SM: Well, it certainly worked to great effect. But when you were setting up the film, was the decision to shoot in video contentious for financiers or the people backing the movie? Were they encouraging of your decision?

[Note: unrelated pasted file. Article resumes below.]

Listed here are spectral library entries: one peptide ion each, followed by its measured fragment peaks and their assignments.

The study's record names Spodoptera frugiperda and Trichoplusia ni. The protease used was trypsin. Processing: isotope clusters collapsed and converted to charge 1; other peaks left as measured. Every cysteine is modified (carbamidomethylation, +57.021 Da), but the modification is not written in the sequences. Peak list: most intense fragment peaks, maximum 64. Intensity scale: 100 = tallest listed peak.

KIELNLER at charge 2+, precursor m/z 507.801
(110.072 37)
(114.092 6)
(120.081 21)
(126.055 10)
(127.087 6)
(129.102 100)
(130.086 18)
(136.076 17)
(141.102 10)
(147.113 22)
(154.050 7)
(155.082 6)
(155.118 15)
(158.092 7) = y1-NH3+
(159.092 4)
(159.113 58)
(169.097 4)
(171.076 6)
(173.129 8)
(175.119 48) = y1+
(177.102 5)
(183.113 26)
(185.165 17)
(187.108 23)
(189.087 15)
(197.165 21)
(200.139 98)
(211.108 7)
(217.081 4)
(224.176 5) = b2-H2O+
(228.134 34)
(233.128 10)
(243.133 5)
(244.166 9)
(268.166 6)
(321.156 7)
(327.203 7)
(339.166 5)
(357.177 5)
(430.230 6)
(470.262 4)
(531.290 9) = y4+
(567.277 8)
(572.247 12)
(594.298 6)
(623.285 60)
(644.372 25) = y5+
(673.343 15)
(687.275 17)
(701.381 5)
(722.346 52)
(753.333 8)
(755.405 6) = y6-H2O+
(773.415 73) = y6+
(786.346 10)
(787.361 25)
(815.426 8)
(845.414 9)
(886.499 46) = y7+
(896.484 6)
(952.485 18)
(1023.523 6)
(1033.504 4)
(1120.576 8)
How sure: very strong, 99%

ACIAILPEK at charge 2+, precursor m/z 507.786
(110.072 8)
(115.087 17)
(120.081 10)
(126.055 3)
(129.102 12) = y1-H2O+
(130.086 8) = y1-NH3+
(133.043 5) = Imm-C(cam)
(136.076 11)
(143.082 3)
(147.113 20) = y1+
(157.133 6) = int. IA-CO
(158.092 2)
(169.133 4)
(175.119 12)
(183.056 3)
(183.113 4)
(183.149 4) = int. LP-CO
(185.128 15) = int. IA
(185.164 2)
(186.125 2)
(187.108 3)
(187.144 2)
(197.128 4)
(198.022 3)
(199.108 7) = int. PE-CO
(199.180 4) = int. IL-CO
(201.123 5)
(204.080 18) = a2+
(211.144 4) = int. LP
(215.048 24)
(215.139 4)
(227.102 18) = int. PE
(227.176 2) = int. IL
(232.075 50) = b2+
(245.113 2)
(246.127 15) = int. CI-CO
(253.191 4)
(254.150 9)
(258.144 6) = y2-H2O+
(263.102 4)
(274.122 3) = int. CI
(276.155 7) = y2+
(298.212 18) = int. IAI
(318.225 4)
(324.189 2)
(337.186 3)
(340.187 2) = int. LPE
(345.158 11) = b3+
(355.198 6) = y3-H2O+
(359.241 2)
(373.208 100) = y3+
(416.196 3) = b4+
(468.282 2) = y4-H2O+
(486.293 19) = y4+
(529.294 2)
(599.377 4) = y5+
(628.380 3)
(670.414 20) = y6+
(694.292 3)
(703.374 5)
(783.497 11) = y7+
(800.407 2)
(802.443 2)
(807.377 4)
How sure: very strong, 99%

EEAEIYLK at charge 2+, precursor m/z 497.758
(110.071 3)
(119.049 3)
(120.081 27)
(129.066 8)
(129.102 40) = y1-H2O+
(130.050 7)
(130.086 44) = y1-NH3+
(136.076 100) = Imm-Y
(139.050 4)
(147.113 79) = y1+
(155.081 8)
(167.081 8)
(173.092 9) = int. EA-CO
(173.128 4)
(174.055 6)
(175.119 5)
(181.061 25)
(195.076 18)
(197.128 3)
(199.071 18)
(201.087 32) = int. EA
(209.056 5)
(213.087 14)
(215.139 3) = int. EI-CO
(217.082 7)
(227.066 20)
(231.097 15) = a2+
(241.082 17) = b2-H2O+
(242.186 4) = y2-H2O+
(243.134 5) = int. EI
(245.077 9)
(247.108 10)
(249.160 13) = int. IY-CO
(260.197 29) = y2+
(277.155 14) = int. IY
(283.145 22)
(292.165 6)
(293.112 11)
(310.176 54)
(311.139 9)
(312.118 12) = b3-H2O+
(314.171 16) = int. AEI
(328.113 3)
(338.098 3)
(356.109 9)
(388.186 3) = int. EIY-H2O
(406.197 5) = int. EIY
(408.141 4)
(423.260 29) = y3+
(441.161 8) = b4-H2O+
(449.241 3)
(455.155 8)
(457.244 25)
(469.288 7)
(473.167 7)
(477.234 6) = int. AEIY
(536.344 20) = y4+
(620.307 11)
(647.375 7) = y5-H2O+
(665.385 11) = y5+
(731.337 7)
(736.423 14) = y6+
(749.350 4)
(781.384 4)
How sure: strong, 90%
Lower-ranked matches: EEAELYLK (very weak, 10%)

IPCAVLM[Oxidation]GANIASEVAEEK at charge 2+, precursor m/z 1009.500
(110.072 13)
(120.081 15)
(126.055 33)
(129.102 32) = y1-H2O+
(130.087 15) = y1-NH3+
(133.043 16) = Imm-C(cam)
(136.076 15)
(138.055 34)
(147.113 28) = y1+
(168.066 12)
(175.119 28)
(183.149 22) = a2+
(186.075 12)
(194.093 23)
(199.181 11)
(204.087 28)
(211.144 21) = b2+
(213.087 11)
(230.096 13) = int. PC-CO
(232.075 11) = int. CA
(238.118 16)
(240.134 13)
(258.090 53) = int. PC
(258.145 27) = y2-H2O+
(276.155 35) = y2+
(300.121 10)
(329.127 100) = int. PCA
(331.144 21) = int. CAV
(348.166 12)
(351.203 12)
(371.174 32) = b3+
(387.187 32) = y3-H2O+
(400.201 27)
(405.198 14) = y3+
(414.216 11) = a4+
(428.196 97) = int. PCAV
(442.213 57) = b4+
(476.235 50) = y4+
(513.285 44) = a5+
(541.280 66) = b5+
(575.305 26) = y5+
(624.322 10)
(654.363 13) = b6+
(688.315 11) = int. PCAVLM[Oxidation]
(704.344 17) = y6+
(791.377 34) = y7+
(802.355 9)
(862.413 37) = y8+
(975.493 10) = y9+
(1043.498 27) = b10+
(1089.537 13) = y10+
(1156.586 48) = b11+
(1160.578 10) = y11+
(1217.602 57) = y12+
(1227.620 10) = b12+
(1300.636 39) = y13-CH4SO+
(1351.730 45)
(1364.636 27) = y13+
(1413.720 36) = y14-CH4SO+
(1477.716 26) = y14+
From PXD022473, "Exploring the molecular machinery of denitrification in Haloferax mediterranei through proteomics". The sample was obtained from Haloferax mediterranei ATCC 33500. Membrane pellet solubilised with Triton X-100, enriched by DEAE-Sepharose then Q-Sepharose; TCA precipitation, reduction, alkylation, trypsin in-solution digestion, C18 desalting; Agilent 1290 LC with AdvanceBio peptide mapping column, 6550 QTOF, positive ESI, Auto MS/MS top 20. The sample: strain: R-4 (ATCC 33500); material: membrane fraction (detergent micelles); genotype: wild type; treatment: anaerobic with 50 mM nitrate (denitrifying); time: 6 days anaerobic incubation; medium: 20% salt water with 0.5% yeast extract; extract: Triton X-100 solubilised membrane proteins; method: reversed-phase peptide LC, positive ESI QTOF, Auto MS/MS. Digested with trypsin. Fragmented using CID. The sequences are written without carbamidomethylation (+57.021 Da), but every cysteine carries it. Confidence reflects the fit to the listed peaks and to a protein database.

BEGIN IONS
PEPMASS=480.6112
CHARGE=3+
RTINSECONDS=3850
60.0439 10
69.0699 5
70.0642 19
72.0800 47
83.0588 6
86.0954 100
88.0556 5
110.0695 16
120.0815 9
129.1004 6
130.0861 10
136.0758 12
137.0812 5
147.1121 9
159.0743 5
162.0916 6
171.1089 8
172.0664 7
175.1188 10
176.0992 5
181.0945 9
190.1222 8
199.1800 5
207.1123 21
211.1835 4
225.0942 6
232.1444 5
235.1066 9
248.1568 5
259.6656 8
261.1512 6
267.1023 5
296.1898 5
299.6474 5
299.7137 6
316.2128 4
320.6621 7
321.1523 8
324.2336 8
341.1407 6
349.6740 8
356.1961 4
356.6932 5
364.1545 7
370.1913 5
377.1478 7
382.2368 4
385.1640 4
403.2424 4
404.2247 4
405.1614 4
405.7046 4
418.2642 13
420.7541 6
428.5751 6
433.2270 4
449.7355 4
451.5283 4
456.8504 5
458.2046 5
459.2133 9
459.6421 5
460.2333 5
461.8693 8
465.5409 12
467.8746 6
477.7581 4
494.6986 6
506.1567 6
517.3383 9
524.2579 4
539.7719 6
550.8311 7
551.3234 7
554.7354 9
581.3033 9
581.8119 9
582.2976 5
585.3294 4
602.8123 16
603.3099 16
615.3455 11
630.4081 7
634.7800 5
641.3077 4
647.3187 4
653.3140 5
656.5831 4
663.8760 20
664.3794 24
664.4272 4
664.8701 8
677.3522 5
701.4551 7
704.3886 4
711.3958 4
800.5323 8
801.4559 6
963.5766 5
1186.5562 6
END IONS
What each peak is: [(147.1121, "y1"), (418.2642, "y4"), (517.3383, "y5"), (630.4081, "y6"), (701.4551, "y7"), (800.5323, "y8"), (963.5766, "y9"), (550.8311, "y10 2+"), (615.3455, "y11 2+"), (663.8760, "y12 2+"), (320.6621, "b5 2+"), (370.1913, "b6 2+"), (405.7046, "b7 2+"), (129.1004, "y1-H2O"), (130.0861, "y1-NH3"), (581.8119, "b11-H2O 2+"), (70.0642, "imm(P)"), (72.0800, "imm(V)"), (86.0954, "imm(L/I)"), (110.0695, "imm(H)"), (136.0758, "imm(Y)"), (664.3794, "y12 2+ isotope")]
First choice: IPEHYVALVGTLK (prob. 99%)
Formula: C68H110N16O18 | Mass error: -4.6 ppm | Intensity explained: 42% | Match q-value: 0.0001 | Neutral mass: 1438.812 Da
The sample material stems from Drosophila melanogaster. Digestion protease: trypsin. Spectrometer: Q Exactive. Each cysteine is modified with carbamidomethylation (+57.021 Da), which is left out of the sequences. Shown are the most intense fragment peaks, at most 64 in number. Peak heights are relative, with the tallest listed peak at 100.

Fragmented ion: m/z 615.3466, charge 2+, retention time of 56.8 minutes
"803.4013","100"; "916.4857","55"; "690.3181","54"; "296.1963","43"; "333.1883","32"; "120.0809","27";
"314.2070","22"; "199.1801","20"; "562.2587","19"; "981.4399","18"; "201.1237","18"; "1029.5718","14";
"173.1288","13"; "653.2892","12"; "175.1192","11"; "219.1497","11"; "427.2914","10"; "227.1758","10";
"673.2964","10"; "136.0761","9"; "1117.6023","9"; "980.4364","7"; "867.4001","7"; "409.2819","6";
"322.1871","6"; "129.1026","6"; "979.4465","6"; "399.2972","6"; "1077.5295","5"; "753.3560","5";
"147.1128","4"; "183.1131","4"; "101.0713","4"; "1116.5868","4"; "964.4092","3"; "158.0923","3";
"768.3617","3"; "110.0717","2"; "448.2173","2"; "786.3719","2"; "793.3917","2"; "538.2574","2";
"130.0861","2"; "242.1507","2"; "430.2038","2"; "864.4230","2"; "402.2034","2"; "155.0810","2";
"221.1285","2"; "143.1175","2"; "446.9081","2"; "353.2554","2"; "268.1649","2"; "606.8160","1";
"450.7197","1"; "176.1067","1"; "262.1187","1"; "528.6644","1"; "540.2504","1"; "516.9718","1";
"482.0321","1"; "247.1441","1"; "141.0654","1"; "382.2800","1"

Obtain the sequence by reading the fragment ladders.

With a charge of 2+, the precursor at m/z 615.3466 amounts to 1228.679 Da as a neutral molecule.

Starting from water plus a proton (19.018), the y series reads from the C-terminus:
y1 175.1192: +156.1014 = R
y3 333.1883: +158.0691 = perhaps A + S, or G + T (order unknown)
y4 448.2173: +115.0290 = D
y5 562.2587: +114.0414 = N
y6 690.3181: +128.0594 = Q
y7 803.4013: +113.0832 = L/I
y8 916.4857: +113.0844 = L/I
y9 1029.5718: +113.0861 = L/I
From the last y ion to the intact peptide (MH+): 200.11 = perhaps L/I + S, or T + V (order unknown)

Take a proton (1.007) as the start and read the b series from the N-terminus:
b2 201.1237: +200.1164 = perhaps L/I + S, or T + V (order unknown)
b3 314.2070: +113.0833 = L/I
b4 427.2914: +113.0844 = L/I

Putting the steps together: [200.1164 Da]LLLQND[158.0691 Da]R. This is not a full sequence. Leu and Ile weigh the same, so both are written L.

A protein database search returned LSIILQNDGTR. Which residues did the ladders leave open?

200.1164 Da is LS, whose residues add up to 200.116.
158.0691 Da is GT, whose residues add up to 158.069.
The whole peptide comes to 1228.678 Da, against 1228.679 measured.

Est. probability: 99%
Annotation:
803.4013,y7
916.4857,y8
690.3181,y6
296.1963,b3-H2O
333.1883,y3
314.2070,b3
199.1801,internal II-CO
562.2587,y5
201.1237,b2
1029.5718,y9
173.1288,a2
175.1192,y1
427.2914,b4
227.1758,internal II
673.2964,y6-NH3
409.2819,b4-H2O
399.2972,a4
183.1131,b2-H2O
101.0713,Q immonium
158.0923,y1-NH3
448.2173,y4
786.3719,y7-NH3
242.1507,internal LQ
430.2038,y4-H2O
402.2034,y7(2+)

PL: [Laughs] That’s the first time I’ve heard that question that way; that’s smart. I wouldn’t say we had problems. I would say most people – the people who supported the film and financed it – were shocked at the beginning. This business is like every other business and every other activity; it’s based on trust. They really asked me if I was absolutely confidant with this, and I said, “Yes,” and they said, “Okay, cool, let’s do it.” And it worked out. This is a team decision. It’s not something that I decide by myself, which is why I think it’s a good question. I’ve never got that question before man, and I’ve done hundreds of interviews, and nobody’s ever asked me about that before. I thought it was going to be harder, but they said they know. Nobody’s trying to doubt anything. I always wanted to make a movie that would be more connected to the audience compared to the films I did before. So, it was obvious I wasn’t trying to create any kind of damage to the property; I was just trying to create something that was honest and necessary. Otherwise, again, with any HD state-of-the-art, latest technology, I’m sure people would be able to recognise what we shot and what is archival footage, so it wouldn’t be a movie; it would be a speech or docudrama that would never work like it works now.